Fears of violent crime have led some leaders in predominantly Black neighborhoods to reject efforts to defund the police, highlighting a divide that cuts across racial, ideological and generational lines.
“I would like to feel safe walking down the street,” said Barbara Mack, a retired guidance counselor who voted for Mr. Adams on Saturday in South Jamaica, Queens.
“He’s been a police officer,” Ms. Mack said. “He’s supervised police. He’s tough. I don’t think he’ll accept garbage.”
In the 2013 mayoral campaign, Mr. de Blasio seized on the Police Department’s overreliance on stop-and-frisk tactics, where officers stopped and questioned thousands of mostly Black and Latino men, the overwhelming majority of whom were found to have done nothing wrong.
Mr. de Blasio aggressively opposed the police tactic, and was able to defeat a handful of more established Democratic rivals, including William C. Thompson, the former city comptroller who was the lone Black candidate that year.
This year, four of the eight main candidates in the Democratic primary are Black: Mr. Adams; Ms. Wiley; Dianne Morales, a former nonprofit executive; and Raymond J. McGuire, a former vice chairman at Citi.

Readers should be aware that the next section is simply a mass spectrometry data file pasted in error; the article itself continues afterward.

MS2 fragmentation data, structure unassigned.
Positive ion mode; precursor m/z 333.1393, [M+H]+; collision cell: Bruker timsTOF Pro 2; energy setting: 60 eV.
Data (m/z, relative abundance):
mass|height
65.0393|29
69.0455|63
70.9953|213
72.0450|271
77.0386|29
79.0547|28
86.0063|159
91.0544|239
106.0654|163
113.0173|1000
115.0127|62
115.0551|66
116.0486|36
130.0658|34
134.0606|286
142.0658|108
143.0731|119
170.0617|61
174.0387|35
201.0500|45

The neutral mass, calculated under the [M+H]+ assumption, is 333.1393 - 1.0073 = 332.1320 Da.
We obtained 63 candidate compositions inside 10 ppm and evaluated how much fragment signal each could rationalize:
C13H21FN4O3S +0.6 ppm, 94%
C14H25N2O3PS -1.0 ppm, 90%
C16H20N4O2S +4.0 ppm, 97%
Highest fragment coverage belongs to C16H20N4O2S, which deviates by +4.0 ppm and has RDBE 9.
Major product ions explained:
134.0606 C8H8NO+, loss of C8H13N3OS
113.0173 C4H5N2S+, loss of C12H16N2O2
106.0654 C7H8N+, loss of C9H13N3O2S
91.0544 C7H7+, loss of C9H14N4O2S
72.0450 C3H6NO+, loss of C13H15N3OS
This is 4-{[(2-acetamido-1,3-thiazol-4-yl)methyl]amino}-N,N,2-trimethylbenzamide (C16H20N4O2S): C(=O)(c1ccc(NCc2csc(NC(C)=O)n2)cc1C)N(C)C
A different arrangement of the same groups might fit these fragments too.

Their positions on policing and public safety offer some clear distinctions, with Ms. Wiley and Ms. Morales on the left and Mr. Adams and Mr. McGuire toward the political center.
Ms. Morales, who identifies as Afro-Latina, has embraced the defund the police movement by promising to cut $3 billion from the police budget and put the money toward social services.
Mr. McGuire formerly served on the New York City Police Foundation, a nonprofit that supports the Police Department, and has come out firmly against the defund movement but said he will not increase the use of stop and frisk.
Neither has made an impact in the limited public polling available, including among Black voters. In a poll released on Monday by the Marist Institute for Public Opinion, 43 percent of likely Black primary voters said they planned to rank Mr. Adams first; Ms. Wiley was a distant second with 11 percent.
But Ms. Wiley has gained momentum, winning endorsements in recent weeks from influential left-leaning politicians like Representatives Alexandria Ocasio-Cortez and Jamaal Bowman, Senator Elizabeth Warren of Massachusetts and Jumaane Williams, the city’s public advocate.
She has pledged to cut $1 billion from the police budget, cancel two classes of incoming police cadets and end the use of taxpayer money to defend officers in “egregious” instances of misconduct.
“Stop and frisk is not coming back in a Maya Wiley administration, nor is the anti-crime unit,” Ms. Wiley said recently after greeting voters outside Yankee Stadium, referencing plainclothes units of officers that were focused on violent crime and were involved in a high number of shootings. They were disbanded last year but Mr. Adams has proposed bringing them back.